The CBD market is still new, and as a result, consumers continue to be bombarded with misinformation about this useful product. Some irresponsible promoters make dodgy claims about its ability to cure anything and everything in an attempt to make a quick sale, while others promote fear and uncertainty by spreading disinformation. But make no mistake, this is no snake oil quackery. CBD has been shown to have very definite benefits, and the FDA has already approved it for use in treating seizures. Federal government agencies tend to move slowly, but we can certainly expect the agency to issue further guidance on its benefits and potential uses in the near future. Meanwhile, it is worthwhile to take a look at not only CBD’s potential benefits, but also some of the biggest myths and misconceptions about this very useful product.
Myth #1: It cures everything.
Whenever a new supplement, health food product or smelly fungus drink hits the market, some proponents are so excited about it they make irrational claims. For example, some products like mangosteen are no longer called fruit; they are now called a “super-fruit.” This tropical fruit does have some anti-inflammatory properties and is commonly used in southeast Asia to help heal minor cuts and scratches, but claims of it being a miracle cure are certainly overblown. Dr. Pepper may be a delicious soft drink, but early advertisements went over the top to claim it would “aid digestion and restore vim, vigor and vitality.”
By the same token, CBD has been shown to be helpful in easing stress and pain, and as research continues, it is likely that other therapeutic uses for it will also emerge. But no, it won’t cure cancer, it doesn’t prevent COVID-19 and it’s not going to fix your grandfather’s Alzheimer’s disease.
Myth #2: If a little does a little good, a lot will do a lot of good.
Like anything that offers a therapeutic benefit of any kind, one must approach dosage requirements with some caution. A couple of Tylenol may cure a headache safely and effectively, but too many of them could cause some serious side effects, including liver damage. Those who seek the very real benefits of CBD may be misled, because the FDA has not issued guidance yet on dosage levels outside of the one narrow approved therapy for seizures. Without that guidance, providers are not able to publish specific dosage levels on the label. The good news is that CBD is well tolerated with the potential for only minor and infrequent side effects. The best approach is to start with a lower dose, gauge its effect and ramp up slowly from there.
Myth #3: I will fail my drug test if I take it.
There is some truth to this misconception, although false positives are infrequent. “CBD derived from hemp contains less than 0.3 percent THC,” said Brian Baum, CEO of Cannovia, a provider of high-quality CBD products. “Some older tests use a particular reagent which does not differentiate between CBD and THC, but those are no longer commonly used, and in most cases, a rare false positive can be successfully challenged.” Baum notes that one exception is drug tests in Department of Transportation regulated industries. “If you are a driver and are subject to DOT regulations, the rules are much stricter, and if you do get a false positive, the Department of Transportation will not accept use of CBD as an explanation.” If a false positive is a concern, Baum suggests THC-free CBD drops, which are effective and minimize the risk of a false positive drug test since they contain no THC.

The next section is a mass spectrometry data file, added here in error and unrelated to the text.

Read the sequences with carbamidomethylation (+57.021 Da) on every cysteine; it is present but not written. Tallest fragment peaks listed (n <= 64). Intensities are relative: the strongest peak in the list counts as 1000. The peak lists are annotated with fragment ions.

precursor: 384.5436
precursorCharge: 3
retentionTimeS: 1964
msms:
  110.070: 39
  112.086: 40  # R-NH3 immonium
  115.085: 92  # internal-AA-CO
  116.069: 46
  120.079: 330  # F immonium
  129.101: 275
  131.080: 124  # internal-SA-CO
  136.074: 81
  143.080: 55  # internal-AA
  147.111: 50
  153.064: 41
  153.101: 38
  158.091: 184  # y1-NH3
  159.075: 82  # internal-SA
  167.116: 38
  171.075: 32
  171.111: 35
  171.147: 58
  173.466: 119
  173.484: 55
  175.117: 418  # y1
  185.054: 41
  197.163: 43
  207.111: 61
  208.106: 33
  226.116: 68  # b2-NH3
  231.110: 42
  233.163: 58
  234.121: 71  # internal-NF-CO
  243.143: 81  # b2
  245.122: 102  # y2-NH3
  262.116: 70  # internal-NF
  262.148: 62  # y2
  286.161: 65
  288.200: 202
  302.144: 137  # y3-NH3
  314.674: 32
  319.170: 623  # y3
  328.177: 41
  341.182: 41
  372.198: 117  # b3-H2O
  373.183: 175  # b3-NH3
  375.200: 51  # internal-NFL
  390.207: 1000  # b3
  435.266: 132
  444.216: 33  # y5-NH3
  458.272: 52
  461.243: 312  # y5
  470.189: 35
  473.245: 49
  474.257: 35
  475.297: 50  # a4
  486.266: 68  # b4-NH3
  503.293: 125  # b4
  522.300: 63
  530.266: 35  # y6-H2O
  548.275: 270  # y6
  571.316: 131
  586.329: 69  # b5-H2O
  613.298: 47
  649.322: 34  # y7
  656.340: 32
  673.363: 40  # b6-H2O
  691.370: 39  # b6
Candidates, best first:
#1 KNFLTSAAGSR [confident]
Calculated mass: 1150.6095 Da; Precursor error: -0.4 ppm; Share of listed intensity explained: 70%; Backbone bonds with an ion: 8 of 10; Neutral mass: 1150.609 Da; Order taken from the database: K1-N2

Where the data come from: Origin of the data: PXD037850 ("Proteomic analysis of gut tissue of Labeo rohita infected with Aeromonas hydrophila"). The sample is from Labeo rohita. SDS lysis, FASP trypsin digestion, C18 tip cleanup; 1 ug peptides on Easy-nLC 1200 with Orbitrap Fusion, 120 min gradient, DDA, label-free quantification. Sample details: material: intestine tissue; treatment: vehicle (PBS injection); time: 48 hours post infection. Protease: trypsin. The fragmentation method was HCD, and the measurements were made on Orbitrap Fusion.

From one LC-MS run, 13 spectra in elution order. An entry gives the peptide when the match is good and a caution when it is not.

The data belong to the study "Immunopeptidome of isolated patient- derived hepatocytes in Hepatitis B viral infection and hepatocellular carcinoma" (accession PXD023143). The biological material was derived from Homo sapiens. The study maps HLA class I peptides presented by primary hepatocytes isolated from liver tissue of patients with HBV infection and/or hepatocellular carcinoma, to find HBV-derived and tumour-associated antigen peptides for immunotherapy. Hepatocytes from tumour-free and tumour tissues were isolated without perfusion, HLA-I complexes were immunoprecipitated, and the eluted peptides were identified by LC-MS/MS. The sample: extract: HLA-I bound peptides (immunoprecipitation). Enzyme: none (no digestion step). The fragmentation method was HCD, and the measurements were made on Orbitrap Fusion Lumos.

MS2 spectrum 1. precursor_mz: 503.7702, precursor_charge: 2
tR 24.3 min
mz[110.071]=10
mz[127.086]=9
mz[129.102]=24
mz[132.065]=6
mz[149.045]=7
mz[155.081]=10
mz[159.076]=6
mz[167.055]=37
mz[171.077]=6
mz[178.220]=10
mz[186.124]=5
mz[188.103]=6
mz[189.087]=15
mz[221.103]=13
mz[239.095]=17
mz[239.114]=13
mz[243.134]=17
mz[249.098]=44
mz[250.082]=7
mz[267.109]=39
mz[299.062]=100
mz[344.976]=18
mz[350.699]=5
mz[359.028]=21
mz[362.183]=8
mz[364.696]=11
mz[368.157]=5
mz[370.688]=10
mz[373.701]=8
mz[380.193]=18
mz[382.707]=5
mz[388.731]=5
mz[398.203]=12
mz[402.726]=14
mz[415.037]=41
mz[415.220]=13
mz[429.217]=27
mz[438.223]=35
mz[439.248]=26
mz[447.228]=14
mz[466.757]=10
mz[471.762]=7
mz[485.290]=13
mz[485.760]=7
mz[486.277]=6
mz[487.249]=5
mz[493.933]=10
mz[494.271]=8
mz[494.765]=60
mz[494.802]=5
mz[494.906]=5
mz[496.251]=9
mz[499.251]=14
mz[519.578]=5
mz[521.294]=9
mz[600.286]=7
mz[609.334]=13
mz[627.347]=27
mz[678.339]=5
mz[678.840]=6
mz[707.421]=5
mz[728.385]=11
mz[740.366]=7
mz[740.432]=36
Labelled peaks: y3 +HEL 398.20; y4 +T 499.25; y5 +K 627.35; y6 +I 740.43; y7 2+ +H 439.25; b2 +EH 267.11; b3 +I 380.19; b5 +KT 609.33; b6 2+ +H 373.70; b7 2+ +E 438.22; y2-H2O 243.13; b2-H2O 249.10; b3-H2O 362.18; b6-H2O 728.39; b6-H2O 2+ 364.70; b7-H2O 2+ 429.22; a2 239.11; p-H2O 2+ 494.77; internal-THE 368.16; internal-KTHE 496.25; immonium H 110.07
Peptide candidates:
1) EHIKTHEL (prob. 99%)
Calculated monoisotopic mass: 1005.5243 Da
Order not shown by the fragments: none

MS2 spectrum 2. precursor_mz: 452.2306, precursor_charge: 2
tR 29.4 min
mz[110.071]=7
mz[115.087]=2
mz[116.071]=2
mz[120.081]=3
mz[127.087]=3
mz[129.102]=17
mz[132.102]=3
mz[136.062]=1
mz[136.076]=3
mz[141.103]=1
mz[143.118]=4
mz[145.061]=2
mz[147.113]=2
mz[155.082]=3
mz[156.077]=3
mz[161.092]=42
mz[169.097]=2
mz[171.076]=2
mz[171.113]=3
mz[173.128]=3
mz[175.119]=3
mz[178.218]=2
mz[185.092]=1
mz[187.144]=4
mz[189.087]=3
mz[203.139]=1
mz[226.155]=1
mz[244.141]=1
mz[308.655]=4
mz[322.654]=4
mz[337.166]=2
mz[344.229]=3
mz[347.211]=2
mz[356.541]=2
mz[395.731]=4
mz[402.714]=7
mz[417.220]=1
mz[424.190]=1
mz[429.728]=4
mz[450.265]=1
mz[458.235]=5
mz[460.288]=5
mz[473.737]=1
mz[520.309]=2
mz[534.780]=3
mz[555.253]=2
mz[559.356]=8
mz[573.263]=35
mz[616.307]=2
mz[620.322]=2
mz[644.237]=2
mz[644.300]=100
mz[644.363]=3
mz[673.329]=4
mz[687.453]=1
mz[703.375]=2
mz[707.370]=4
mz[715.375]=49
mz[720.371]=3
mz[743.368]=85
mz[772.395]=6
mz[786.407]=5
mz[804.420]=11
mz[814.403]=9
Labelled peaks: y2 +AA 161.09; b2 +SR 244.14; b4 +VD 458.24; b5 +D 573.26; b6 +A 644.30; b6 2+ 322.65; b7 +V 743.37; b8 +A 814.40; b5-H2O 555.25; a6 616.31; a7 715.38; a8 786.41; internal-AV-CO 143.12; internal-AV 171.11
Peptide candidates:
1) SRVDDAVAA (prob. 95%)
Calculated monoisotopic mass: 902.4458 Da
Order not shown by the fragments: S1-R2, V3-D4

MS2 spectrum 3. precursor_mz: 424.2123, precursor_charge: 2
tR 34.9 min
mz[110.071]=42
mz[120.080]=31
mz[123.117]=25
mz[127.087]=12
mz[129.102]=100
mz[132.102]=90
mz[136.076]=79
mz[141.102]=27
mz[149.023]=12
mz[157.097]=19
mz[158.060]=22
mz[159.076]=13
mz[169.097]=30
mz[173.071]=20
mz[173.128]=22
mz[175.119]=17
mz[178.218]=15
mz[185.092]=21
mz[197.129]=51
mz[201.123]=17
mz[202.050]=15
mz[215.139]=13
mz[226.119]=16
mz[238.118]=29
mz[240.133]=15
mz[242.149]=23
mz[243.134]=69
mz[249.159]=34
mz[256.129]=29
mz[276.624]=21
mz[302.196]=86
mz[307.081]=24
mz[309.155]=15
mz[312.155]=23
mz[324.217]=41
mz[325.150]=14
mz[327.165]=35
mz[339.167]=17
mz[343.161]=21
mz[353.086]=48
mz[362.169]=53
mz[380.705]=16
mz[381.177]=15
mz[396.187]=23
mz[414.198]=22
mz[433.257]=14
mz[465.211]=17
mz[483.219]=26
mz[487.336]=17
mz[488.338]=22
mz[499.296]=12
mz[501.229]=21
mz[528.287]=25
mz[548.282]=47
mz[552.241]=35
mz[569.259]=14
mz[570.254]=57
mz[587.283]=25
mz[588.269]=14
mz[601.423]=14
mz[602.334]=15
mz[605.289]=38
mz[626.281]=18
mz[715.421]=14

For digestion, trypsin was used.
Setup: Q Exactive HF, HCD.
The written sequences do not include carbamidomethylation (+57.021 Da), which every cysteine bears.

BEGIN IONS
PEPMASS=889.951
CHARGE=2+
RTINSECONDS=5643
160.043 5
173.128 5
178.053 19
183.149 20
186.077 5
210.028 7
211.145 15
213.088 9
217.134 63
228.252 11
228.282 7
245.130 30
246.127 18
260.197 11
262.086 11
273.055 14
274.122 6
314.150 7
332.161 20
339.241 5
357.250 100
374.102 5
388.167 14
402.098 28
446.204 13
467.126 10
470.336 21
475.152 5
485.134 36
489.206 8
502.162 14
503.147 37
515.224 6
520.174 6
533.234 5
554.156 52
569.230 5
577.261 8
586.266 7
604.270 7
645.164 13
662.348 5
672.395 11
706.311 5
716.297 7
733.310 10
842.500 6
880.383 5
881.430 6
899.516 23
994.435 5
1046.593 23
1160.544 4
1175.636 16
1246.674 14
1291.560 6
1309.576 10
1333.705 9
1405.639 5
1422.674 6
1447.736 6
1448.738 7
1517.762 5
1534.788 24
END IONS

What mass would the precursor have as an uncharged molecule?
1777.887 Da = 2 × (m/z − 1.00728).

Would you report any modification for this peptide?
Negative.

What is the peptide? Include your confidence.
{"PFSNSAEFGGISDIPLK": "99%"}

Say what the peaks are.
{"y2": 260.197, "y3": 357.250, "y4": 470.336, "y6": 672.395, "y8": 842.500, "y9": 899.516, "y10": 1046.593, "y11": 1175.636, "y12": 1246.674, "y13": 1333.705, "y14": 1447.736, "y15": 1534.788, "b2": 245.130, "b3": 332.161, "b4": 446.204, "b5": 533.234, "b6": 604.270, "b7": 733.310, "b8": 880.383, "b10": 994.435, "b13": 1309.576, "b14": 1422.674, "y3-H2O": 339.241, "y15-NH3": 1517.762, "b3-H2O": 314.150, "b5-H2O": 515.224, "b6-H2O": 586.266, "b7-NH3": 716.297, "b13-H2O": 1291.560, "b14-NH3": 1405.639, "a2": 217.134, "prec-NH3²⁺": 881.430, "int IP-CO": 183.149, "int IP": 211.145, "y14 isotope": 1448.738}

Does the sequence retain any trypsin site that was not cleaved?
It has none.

Myth #4: Edibles are just as good as drops or tinctures.
Who can resist a CBD product in the shape of a gummy bear? Actually CBD has a low bioavailability, so when you eat those adorable CBD candies, you won’t get the full impact of the CBD, and not all of the CBD in the edible will actually make it into your bloodstream. “If you want to eat a gummy bear, go to the candy store,” said Baum. “CBD oil drops will have a more immediate effect on the body than edibles, and you will be more likely to experience the full effect of the CBD.”
Myth #5: All CBD is the same, so I should just grab the cheapest one.
Two things need to be considered when purchasing CBD: the reliability of the manufacturer, and whether it is a full spectrum or isolate. First of all, a reliable manufacturer will always use a third-party lab to analyze their products and will provide that lab report to customers. The report should show CBD level, THC level and the presence or absence of other cannabinoids. One of the biggest deciding factors in your purchase will be whether a full-spectrum or isolate is best for you. An isolate is pure CBD, while full spectrum contains other cannabinoids found naturally in the hemp plant, but still contains less than 0.3 percent THC as required by law. Full spectrum delivers what is known as the “entourage effect,” a phenomenon that allows multiple cannabinoids to work together for a potentially greater effect. Isolates on the other hand, deliver a purer form of CBD, will never trigger a false positive drug test, and has a lighter flavor.
Dan Blacharski is editor-in-chief of TheVivant.com.